Santa Barbara Air Quality Remains a Concern
(Photo courtesy of County of Santa Barbara)
Source: Public Health Department and Air Pollution Control District
The air quality in Santa Barbara has dropped from "Hazardous" to "Unhealthy," but officials warn the air continues to be harmful.
As of 1:00 p.m. on Friday, both Santa Ynez and Santa Barbara registered unhealthy air quality while Goleta rated "unhealthy for sensitive groups."
The unhealthy rating means everyone may begin to experience health effects and members of sensitive groups may experience more serious health effects.
Monitoring stations continue to record unhealthy air in Santa Barbara County with high levels of fine particles (PM 2.5). Larger particles (PM 10) and smoke in the air will make air quality conditions appear worse and lead to poor visibility in some areas of the county. Those larger particles are less harmful to health than the smaller, fine particles, which are invisible. The larger particles can break down into smaller particles over time.
If you have symptoms that may be related to exposure to smoke and soot, contact your doctor. Symptoms include repeated coughing, shortness of breath or difficulty breathing, wheezing, chest tightness or pain, palpitations, headaches, and nausea or unusual fatigue or lightheadedness.
Air District officials recommend that if you smell smoke or see ash, take precautions and use common sense to reduce your exposure to smoke. All adults and children should:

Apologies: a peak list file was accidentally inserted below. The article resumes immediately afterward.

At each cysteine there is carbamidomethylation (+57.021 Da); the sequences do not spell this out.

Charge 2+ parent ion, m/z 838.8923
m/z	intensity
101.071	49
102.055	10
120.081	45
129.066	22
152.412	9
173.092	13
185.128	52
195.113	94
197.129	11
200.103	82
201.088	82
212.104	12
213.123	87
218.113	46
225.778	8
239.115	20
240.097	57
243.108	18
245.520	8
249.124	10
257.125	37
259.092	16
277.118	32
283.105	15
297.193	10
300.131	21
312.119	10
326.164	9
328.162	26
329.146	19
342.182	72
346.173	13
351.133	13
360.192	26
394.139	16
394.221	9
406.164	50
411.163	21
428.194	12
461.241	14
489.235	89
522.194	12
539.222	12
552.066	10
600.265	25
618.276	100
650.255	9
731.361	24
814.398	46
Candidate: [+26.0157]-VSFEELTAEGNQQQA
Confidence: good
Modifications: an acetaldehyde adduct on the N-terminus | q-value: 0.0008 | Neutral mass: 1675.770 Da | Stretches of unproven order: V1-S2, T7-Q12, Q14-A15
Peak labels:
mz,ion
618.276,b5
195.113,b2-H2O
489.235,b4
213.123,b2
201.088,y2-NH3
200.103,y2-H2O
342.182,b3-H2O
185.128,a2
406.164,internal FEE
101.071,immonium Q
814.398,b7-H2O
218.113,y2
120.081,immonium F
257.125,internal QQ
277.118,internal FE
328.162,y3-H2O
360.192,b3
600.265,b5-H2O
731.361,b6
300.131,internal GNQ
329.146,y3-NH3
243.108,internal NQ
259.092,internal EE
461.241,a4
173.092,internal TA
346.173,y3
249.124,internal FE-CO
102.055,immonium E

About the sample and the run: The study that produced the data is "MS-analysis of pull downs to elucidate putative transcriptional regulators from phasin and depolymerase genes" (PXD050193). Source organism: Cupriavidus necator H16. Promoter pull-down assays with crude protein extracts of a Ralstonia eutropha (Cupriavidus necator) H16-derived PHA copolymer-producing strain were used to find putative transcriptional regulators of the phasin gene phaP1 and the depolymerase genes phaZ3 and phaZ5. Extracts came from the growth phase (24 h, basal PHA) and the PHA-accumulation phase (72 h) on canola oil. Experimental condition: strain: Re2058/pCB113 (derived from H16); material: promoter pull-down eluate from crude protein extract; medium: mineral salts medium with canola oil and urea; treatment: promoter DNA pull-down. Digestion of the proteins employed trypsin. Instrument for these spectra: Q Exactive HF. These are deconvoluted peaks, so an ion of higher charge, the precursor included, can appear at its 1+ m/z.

- Avoid strenuous outdoor activity
- Remain indoors as much as possible
- Close all windows and doors that lead outside to prevent bringing additional smoke inside
- Set any heating/air conditioning/ventilation systems to recirculate
These precautions are especially important for children, older adults, and people with existing respiratory illness and heart conditions, as they are particularly vulnerable to the health effects of poor air quality. Families with small children should be aware that even if adults in the household have no symptoms, children may experience symptoms due to their smaller body mass and developing lungs. If smoke increases, healthy people could be affected as well. If you experience a cough, shortness of breath, wheezing, exhaustion, light-headedness or chest pain, stop any outdoor activity immediately and seek medical attention.
It is recommended that you avoid ash clean-up on cars and other materials until conditions improve.
If you have to clean up ash, the following is recommended:
Use a damp cloth and spray areas lightly with water, take your vehicle to the car wash; wash off toys that have been outside in the ash; clean ash off pets; due to the corrosive nature of ash, avoid any skin contact with the ash (wear gloves, long-sleeved shirts); and do not use leaf blowers. Please note, if you have existing heart or lung conditions, avoid doing ash clean-up yourself or anything else that stirs the particles back up into the air. In addition, do not allow children to play in the ash.